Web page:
No matter how careful you are, injuries happen in the workplace. In the first three months of 2021 alone, more than 18,000 Workers’ Comp claims were filed in South Carolina.
It’s important to understand the basics of Workers’ Compensation so that you can take the proper steps to increase your chances of being approved for coverage in the event of an injury at work.
The good news is that while Worker’s Comp requires a few key steps to be completed in a timely manner, the process of claiming benefits is fairly straightforward.
Keep reading for some important basics to know about filing Workers’ Comp in South Carolina.
Report the Injury to Your Employer
It’s crucial that after receiving any necessary medical attention, you report your injury to your employer as soon as possible.
If you wait too long to report your injury, you run the risk of becoming ineligible for compensation, so reporting injuries immediately, even small ones, protects you from losing benefits later on.
In South Carolina, you have 90 days to report your injury and two years after reporting to file for Workers’ Compensation.
While it may seem trivial to report a minor injury, it’s the most important step in ensuring that you get the care you need should any medical complications arise.
In most cases where it’s clear that an accident will require medical attention, your employer will supply you with the form required to claim Workers’ Comp, and the process will proceed from there.
File a Workers’ Comp Claim
If your employer does not initiate the process by providing you with the form to file for Workers’ Comp, you may do so yourself.
You can download the form and submit it to your employer or directly to South Carolina’s Workers’ Compensation Commission.
You can also file a claim yourself if you disagree with its denial or if your initial injury report has been denied.
You will need a few important pieces of information to fill out any forms:
- The date and time of the injury.
- The severity of injury and location on the body.
- Details on how the accident occurred.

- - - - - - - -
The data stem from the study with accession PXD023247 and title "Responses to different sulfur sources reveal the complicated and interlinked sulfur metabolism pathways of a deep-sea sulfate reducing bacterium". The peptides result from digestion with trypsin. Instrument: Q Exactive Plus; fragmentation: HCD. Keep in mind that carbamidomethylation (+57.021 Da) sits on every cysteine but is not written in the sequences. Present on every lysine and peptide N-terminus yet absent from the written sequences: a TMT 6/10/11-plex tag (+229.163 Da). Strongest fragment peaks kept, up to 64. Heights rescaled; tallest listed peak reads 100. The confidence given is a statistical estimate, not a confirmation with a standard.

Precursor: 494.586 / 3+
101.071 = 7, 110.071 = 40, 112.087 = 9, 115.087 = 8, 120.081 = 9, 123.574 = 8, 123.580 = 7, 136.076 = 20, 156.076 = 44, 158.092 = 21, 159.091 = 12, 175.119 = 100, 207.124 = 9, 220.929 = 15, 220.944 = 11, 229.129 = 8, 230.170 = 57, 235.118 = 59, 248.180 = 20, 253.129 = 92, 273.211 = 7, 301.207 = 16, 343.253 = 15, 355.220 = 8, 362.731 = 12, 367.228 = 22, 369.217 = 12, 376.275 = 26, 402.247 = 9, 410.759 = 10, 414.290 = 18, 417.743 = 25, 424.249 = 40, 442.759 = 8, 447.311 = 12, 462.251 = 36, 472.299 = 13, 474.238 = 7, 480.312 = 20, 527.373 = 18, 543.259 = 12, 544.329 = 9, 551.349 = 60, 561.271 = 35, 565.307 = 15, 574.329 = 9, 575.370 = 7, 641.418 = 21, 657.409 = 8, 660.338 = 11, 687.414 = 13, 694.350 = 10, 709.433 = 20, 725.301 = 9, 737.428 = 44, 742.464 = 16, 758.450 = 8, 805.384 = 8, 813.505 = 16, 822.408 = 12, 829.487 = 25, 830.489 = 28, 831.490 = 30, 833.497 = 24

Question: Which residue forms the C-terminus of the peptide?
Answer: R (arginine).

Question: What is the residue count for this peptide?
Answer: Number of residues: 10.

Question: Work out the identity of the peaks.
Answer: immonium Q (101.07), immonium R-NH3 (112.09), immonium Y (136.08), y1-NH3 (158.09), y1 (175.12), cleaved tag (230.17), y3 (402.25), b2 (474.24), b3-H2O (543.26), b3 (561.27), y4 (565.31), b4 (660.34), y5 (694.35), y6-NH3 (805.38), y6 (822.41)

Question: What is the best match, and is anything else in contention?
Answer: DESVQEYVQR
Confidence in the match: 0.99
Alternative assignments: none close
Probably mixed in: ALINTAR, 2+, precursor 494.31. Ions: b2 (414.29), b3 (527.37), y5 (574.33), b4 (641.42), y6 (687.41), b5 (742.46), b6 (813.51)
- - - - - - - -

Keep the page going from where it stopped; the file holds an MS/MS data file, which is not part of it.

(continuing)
- Any treatment that has already been administered.
Once you have submitted your initial Workers’ Compensation claim, you’ll need to wait for a notification of your approval to receive any benefits for which you are found eligible.
Receive Treatment or Time off
Once your claim has been approved, you can begin to use any treatment or care that will lessen your injury. Workers’ Compensation includes but is not limited to: x-rays, prescriptions, surgeries, hospital stays, relevant travel expenses, and medical supplies.
If you require time off from work, your compensation will be two-thirds of your weekly wage. You can continue receiving payments until your physician deems that you are fit to return to work.
Employers often require claimants to receive their treatment from within a list of approved health care providers. During your treatment, you will need to fill out a form updating the status of your case every six months from the date of the accident until your case has closed.
What to Do if Your Claim Is Denied
There are several reasons that after you file a Workers’ Comp claim, it may not be approved. You may be ineligible for benefits if the injury:
- Was not reported within the initial 90 days.
- Occurred as a result of horseplay.
- If the employee was committing a crime or breaking company policy.
- If the claimant is an independent contractor and not an employee.
If none of the above are applicable and you are still denied Worker’s Comp, you can request that the case moves to reviewal, or you can obtain legal representation to work on your behalf. If you choose to dispute any decision regarding your case, you may need to attend a hearing.
The Workers’ Compensation Commission holds hearings to settle issues between you and your employer’s representative. You can request a hearing if you feel that you have not received proper benefits, need more benefits, or if your employer failed to report your injury or file your claim.
It is not uncommon for workers’ comp insurance companies to look for ways to reduce what they are required to cover, so don’t be afraid to fight for what you need to get back on your feet.
If you believe that you are not getting the coverage you deserve, it may be time to obtain legal representation.
Returning to Work After Workers’ Compensation
If you need time off from work to recover, you’ll need to obtain documentation from your doctor approving your return. Once you have received approval, you will need to fill out and submit two copies of Section II of Form 15.
If your doctor recommends that you return for light work, you should note that failing to do so may result in you losing your benefits until you return to work. You may request a hearing if you feel you are being asked to return to work too soon or you are not receiving the care you need.
You can also request a hearing if you feel that you should get a second opinion from a doctor who is not on your employer’s list of approved providers.
Get the Coverage You’re Entitled to for Your Work-Related Injury
You should never have to worry about bills or missed work when you’re recovering from an on-the-job injury.
That’s why at Burriss & Ridgeway, we dedicate ourselves to making sure that you have all the information you need to get the care you deserve when filing for Workers’ Compensation.
If you have more questions about worker’s comp or need legal representation, we’re here to help.
Please contact us to book a free consultation.
We have law offices in Orangeburg, Lexington, and Columbia, SC. And we serve the entire state of South Carolina.